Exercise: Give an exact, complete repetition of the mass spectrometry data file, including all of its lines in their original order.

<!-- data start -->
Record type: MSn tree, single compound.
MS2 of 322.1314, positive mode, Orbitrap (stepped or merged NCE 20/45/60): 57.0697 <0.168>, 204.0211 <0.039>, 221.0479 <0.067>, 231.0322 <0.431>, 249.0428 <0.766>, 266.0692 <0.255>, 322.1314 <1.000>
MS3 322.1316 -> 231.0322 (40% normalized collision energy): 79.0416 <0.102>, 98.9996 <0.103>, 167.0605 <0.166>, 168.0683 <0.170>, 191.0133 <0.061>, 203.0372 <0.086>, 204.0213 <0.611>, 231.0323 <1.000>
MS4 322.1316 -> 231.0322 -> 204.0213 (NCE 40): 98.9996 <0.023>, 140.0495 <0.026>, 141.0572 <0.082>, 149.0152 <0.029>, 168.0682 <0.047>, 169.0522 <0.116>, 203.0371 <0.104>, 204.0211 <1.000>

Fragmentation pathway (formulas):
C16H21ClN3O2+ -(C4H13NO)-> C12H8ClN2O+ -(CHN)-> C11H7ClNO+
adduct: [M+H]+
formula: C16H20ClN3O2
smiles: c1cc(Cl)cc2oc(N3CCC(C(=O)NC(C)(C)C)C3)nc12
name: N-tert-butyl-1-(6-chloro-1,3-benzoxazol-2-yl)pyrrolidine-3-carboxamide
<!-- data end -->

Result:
Record type: MSn tree, single compound.
MS2 of 322.1314, positive mode, Orbitrap (stepped or merged NCE 20/45/60): 57.0697 <0.168>, 204.0211 <0.039>, 221.0479 <0.067>, 231.0322 <0.431>, 249.0428 <0.766>, 266.0692 <0.255>, 322.1314 <1.000>
MS3 322.1316 -> 231.0322 (40% normalized collision energy): 79.0416 <0.102>, 98.9996 <0.103>, 167.0605 <0.166>, 168.0683 <0.170>, 191.0133 <0.061>, 203.0372 <0.086>, 204.0213 <0.611>, 231.0323 <1.000>
MS4 322.1316 -> 231.0322 -> 204.0213 (NCE 40): 98.9996 <0.023>, 140.0495 <0.026>, 141.0572 <0.082>, 149.0152 <0.029>, 168.0682 <0.047>, 169.0522 <0.116>, 203.0371 <0.104>, 204.0211 <1.000>

Fragmentation pathway (formulas):
C16H21ClN3O2+ -(C4H13NO)-> C12H8ClN2O+ -(CHN)-> C11H7ClNO+
adduct: [M+H]+
formula: C16H20ClN3O2
smiles: c1cc(Cl)cc2oc(N3CCC(C(=O)NC(C)(C)C)C3)nc12
name: N-tert-butyl-1-(6-chloro-1,3-benzoxazol-2-yl)pyrrolidine-3-carboxamide